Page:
Klieg Lights in Vermont

State and Main levels New England, leaving a memorable satire of Hollywood in its wake.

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State and Main
Macy's parade: William H. plays director Walt Price.
Macy's parade: William H. plays director Walt Price.
Playwright-filmmaker David Mamet has the sharpest gift imaginable for shooting down the sins of American greed, the con games people run to get ahead, and the corruption that comes with success. Whether he's haunting a secondhand junk shop, a poker room, or an outlying real-estate office, he always finds enough horror-tinged folly to go around.

With a wicked ensemble comedy called State and Main, Mamet now levels his guns at the movie industry -- which is an easy target -- and at small-town virtue, which turns out to be even easier. By the time he's done savaging a cynical Hollywood film company that's invaded a picturesque Vermont village, and a gaggle of locals all too eager to sell their souls to Tinseltown, there's almost no one left standing. This is probably the funniest Mamet piece to date (but not the weightiest), and it might be destined to take a seat alongside The Player and Sunset Boulevard in the front row of movieland satires.

For a start, the dramatis personae here are deliciously twisted, and the knowing cast obviously had a ball biting the hand that feeds them. We've got Fargo's William H. Macy as a wheedling movie director named Walt Price, a chameleon who will say virtually anything to anyone to get a shot made on time and under budget. Dashing leading man Alec Baldwin is a dashing leading man named Bob Barrenger, whose unsavory hobby is little girls, and Sex and the City star Sarah Jessica Parker is the ditzy bundle of curves Claire Wellesley, whose moral views on getting naked for the camera depend on the size of her paycheck. Our Hollywood hero, insofar as there is one, is a bewildered screenwriter named Joseph Turner White (Magnolia's Philip Seymour Hoffman), who's about to glimpse the difference between life and artifice. Throw in a temperamental European cinematographer, a hilariously creepy entertainment lawyer, and a predatory producer, and the crew from the Left Coast is complete.

Meanwhile, the great optimist Frank Capra would scarcely recognize the townsfolk. Among the assorted social climbers and political strivers in scenic little Waterford, we've got Charles Durning's calculating Mayor George Bailey (same name as the hero of It's a Wonderful Life, no?); Hizzoner's pompous wife, Sherry (Patti LuPone), who starts wearing costumes and turns her house into a faked-up curio shop in honor of the visiting dignitaries; and Julia Stiles as the ambitious local Lolita. Looking for a level head? Try the bemused bookstore owner Ann Black (Rebecca Pidgeon), who has a natural affinity for Joe. In this little corner of Mamet Land, only the literate -- which is to say Joe White and Ann Black -- have a gambler's shot at redemption. Said Macy in a recent interview: "This is about making a movie. So morality is out the window."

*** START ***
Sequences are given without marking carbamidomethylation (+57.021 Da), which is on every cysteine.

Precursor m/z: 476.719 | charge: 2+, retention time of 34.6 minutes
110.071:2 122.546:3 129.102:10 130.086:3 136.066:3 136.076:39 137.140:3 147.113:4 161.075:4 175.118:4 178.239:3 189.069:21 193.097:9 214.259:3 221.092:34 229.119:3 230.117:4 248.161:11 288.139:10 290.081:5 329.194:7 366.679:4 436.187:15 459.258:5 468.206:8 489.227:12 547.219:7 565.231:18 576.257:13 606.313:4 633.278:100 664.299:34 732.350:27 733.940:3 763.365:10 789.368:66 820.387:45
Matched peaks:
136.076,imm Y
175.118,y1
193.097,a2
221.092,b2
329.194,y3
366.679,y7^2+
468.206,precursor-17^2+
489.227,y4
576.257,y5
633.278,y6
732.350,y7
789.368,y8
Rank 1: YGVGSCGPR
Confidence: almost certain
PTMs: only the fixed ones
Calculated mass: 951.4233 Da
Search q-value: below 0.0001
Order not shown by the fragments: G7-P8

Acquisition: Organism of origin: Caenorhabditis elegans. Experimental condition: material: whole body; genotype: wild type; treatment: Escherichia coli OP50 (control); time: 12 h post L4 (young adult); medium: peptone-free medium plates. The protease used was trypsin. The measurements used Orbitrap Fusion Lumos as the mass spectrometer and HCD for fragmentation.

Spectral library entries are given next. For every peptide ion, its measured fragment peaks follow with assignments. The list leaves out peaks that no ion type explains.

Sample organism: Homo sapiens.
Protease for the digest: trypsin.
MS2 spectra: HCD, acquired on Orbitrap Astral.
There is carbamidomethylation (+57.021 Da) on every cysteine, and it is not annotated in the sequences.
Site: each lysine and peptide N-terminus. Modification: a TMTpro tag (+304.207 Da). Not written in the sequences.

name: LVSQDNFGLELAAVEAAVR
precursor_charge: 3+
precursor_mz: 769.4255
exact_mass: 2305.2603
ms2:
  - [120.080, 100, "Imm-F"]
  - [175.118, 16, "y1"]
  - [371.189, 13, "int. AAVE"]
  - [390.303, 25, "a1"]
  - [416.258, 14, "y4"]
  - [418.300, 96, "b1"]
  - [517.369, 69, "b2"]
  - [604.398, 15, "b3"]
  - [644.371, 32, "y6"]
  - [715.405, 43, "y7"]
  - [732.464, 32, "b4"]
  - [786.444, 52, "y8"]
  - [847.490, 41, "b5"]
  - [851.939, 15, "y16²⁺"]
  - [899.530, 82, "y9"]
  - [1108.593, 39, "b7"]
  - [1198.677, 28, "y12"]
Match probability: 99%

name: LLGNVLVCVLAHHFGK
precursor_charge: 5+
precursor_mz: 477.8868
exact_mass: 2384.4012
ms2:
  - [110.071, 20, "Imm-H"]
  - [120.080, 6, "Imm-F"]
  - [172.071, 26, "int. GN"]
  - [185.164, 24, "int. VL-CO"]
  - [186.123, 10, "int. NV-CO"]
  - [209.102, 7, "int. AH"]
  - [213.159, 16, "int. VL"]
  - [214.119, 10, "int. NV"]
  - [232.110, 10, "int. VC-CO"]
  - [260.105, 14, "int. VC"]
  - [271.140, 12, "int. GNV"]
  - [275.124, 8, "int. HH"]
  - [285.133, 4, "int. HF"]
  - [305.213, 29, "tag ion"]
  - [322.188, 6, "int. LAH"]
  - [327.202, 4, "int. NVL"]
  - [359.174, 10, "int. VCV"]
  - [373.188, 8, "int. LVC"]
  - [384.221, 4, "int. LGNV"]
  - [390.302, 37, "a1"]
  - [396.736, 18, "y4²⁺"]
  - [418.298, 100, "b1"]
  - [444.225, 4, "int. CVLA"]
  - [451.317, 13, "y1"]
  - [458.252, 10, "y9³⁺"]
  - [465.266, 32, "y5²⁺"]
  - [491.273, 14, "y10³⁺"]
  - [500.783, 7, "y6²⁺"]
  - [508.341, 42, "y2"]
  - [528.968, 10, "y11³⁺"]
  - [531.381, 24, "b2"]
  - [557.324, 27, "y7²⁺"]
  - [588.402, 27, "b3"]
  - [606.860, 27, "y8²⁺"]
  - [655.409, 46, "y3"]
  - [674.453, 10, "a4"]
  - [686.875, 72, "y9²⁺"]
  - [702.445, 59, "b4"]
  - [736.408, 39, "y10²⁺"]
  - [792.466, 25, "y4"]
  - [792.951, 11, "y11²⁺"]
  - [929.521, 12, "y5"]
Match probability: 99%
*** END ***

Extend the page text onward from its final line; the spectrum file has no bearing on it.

For the invaders, so are inconveniences like a rational plot, characters that make sense, and locations that suit the script. By the time State and Main's movie-within-a-movie -- which the deluded writer claims is "about the quest for purity," then "about getting a second chance" -- gets put in the can, it bears no resemblance to the project that first blew into town. Ego clashes, a sex scandal, budget cuts, and a pivotal fender-bender at the intersection of Mamet's title put everything asunder. Hollywood has been warped by Waterford no less than Waterford gets warped by Hollywood. By the third reel, flinty New England geezers are reading Variety in the local diner, the local bookstore owner has rewritten the script, and fiction has overwhelmed reality. A courtroom where a real-life hearing is to take place turns out to be a movie set. An entire town has turned into a kind of lie -- like Hollywood -- even as it helps at least one of the Hollywoodians see the truth.

Mamet delights in such mind games, of course, but until now he hasn't charged them with much laughter. Imagine the ruthless, pathetic salesmen of Glengarry Glen Ross standing before a funhouse mirror, and you see the comic pose of State and Main's troupe of liars. Imagine the gambler's sleight of hand in House of Games performed as bumpkin farce, and you get the playwright's vision of good country people corrupted by a taste of fame and power. We may be chuckling for these two hours, but Mamet sets a barbed hook.

If filming this wasn't an act of mass liberation for the players, it's hard to imagine what would be: For a moment, at least, they get to take comic vengeance on every thickheaded tyrant they've ever met in the movie business, every vain star, pretentious director, and arrogant lawyer who's ever done them wrong. Of course, that the very cast members having all the fun may actually be the same people they're satirizing amounts to another sort of humor, another level of irony. That rich joke, we can't help surmising, belongs only to Mamet himself.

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